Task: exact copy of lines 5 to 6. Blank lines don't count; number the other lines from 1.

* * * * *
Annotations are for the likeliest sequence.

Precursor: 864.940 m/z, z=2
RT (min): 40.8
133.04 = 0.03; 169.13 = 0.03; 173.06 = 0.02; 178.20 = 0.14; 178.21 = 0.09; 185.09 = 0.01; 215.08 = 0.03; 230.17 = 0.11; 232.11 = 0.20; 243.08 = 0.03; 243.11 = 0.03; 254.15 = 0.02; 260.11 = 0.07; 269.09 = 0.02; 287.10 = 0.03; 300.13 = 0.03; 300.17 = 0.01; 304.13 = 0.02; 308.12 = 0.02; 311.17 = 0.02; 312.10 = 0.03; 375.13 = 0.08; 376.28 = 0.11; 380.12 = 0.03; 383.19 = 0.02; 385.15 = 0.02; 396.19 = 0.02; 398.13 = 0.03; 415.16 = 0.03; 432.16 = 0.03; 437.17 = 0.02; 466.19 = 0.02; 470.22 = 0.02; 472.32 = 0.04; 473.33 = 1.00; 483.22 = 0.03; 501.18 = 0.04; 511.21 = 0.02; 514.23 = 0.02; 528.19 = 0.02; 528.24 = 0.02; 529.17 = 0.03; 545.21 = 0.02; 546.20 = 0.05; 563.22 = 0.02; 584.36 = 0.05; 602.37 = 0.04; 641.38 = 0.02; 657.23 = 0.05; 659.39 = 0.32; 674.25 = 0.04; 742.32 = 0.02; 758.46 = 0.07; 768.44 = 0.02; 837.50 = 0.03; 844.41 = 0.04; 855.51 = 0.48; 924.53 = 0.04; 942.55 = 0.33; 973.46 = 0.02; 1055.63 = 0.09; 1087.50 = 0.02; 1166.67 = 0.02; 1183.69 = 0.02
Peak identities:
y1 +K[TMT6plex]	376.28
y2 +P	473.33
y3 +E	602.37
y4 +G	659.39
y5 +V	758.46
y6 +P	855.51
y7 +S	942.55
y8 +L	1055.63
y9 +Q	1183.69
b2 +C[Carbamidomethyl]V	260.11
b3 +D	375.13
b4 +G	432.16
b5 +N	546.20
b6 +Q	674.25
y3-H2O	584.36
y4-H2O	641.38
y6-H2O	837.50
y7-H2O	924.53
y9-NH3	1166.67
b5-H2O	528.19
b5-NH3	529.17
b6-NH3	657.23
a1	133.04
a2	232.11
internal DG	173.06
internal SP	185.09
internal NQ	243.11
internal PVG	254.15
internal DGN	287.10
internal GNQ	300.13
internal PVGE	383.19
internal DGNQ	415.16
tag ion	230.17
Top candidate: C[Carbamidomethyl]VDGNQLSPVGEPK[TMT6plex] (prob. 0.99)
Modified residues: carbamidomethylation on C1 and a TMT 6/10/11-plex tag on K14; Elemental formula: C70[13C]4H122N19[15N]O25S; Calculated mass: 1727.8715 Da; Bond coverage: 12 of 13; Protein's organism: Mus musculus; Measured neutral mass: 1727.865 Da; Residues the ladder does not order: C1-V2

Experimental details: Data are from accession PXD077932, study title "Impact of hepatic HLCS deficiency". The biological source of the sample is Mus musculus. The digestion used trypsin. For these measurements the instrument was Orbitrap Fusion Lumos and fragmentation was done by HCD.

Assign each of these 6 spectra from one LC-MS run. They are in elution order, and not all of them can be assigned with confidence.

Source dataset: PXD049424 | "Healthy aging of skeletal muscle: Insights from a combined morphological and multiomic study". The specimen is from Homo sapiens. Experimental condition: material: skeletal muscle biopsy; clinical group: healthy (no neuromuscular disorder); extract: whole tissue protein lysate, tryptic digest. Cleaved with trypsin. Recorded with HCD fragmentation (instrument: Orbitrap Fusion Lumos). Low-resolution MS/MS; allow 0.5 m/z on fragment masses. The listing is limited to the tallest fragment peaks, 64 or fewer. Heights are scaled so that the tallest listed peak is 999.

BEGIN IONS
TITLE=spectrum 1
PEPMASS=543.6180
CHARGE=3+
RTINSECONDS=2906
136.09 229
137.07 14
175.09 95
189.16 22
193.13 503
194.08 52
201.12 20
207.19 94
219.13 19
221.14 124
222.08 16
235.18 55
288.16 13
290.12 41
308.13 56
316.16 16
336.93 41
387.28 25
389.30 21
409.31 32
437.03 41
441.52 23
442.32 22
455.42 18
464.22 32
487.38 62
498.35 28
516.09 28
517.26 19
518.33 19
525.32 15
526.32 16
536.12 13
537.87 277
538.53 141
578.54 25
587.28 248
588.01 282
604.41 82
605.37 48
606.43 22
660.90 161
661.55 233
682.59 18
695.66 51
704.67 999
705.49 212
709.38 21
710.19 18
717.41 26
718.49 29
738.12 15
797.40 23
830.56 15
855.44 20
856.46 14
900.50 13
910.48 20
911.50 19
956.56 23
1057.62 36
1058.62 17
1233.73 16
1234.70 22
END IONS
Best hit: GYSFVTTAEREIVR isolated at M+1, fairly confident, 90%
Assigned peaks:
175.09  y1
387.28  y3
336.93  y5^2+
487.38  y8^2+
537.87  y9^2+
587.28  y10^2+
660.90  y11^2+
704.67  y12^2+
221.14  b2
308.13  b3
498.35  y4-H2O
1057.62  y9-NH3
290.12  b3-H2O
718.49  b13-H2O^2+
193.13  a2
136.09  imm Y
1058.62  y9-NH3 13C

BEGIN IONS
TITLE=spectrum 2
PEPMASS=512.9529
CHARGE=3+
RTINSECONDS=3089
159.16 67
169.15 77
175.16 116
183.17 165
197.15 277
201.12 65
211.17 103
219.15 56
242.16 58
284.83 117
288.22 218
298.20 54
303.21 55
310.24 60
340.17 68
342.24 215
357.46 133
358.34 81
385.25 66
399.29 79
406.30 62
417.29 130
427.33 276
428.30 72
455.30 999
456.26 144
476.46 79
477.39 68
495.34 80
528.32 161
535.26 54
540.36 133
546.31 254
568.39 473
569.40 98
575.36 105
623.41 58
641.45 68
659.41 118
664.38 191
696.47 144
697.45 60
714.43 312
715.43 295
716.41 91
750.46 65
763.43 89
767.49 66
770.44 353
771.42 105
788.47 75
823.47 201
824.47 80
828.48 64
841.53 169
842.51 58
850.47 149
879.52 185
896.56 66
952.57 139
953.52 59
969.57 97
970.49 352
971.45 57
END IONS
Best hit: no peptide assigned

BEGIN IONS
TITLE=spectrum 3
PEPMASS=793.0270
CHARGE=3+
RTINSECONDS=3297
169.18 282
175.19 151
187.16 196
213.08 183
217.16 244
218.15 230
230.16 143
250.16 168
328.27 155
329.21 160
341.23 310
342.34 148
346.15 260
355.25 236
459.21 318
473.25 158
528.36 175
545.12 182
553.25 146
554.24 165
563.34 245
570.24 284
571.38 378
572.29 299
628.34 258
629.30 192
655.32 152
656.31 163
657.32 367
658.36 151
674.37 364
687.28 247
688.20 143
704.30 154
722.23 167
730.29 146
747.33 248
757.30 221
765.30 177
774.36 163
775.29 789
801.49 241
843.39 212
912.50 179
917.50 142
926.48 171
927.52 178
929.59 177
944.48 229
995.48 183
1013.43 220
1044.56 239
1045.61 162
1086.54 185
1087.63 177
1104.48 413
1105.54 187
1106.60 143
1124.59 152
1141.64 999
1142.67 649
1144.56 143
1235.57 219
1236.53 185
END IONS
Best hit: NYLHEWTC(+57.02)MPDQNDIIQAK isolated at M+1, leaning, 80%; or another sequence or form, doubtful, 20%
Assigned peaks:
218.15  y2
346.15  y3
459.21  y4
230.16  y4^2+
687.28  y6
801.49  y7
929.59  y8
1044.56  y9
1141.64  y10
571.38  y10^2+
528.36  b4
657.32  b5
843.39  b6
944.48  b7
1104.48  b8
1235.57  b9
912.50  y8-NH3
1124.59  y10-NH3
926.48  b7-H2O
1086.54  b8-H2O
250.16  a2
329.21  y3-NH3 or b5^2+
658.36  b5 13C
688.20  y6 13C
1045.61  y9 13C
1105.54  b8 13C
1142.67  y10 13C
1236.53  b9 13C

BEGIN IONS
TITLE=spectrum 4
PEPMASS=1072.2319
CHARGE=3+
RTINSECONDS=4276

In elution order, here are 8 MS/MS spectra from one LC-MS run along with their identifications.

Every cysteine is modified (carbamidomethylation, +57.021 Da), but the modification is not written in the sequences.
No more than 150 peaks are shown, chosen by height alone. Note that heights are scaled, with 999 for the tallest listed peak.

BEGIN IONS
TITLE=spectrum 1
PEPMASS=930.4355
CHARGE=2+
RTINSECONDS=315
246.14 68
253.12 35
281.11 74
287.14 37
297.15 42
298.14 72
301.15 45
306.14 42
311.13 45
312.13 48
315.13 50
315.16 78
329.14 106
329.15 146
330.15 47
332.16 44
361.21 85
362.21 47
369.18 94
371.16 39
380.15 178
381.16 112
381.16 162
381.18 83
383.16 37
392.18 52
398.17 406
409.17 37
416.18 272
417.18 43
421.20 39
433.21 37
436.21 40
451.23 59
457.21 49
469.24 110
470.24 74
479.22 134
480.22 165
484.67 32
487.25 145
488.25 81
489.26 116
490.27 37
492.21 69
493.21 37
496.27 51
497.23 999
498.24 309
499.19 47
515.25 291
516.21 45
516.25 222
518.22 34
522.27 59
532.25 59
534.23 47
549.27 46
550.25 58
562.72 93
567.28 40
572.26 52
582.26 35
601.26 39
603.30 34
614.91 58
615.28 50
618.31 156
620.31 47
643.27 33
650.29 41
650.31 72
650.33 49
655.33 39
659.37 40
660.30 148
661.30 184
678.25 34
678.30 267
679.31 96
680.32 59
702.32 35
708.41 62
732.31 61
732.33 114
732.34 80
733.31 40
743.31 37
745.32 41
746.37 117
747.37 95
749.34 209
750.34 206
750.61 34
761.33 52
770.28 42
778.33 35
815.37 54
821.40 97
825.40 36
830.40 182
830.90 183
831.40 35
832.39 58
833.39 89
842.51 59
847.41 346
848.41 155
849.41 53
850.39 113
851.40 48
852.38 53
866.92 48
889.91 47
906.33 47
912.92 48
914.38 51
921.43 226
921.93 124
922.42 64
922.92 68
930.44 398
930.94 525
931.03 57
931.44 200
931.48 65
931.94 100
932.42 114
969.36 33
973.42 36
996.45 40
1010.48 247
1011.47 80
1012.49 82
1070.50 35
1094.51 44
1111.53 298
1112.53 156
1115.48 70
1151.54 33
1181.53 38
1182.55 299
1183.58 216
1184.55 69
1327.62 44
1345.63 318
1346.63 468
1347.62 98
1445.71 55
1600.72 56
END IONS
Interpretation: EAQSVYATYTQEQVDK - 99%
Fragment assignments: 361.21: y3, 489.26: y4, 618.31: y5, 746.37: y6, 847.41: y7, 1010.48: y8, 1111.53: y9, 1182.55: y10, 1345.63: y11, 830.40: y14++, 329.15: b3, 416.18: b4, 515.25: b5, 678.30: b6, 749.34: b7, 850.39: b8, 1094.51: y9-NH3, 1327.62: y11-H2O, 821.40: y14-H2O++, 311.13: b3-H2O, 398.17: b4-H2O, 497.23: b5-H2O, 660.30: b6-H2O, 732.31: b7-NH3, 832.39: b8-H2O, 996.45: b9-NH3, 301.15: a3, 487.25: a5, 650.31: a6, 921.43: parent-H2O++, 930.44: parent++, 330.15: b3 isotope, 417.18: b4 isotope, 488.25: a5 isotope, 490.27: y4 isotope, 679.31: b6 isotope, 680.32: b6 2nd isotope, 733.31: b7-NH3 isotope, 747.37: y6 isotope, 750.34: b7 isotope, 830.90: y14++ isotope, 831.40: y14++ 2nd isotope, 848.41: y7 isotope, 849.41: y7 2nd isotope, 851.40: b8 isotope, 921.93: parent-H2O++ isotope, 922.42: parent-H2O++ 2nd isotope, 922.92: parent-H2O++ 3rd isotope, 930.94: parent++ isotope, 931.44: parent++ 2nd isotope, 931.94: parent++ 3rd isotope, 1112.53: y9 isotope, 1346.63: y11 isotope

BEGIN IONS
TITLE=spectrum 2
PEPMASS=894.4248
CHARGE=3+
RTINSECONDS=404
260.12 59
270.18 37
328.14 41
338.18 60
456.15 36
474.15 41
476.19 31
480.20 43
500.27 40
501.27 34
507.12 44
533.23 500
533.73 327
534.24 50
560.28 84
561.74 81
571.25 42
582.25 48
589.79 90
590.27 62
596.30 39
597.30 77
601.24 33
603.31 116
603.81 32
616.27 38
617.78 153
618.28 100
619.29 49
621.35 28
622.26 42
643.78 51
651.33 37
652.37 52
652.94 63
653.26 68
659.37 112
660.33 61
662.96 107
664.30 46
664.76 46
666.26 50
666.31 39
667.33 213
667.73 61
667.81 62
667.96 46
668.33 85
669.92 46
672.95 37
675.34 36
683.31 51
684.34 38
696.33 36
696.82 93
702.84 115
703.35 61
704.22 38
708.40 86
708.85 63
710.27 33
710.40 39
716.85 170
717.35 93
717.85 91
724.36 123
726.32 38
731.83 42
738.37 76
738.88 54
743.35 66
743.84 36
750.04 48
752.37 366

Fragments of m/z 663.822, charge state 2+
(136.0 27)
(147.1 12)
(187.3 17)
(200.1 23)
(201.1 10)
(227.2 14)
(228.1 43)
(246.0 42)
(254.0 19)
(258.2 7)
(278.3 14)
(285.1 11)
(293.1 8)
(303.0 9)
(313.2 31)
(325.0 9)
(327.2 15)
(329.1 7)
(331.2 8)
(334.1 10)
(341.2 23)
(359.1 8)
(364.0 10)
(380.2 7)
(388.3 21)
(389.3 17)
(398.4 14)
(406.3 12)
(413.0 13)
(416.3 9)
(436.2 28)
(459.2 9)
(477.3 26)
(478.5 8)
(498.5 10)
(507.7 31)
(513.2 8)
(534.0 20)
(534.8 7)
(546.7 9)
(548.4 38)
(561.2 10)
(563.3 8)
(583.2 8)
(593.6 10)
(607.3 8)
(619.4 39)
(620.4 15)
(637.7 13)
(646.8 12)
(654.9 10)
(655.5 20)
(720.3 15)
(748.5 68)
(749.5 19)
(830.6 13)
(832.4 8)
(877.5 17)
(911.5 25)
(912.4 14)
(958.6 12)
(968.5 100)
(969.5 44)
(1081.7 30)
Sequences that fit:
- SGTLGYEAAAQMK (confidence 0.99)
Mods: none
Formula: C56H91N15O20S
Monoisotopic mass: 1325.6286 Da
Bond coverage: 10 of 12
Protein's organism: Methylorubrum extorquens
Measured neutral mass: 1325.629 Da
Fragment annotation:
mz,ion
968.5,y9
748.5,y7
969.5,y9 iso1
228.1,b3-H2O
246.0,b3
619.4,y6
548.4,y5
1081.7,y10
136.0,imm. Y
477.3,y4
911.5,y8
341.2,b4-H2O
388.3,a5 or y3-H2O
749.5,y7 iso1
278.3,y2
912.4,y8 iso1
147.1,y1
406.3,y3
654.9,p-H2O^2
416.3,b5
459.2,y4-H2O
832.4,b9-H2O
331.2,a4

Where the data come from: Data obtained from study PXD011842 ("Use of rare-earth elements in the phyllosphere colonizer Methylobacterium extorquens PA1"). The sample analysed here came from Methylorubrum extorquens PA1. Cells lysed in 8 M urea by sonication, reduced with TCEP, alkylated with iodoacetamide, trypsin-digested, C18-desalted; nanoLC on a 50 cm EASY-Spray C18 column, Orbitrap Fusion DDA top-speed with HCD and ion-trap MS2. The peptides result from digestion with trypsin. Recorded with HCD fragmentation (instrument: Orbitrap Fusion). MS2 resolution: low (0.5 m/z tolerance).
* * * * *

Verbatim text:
Peak identities:
y1 +K[TMT6plex]	376.28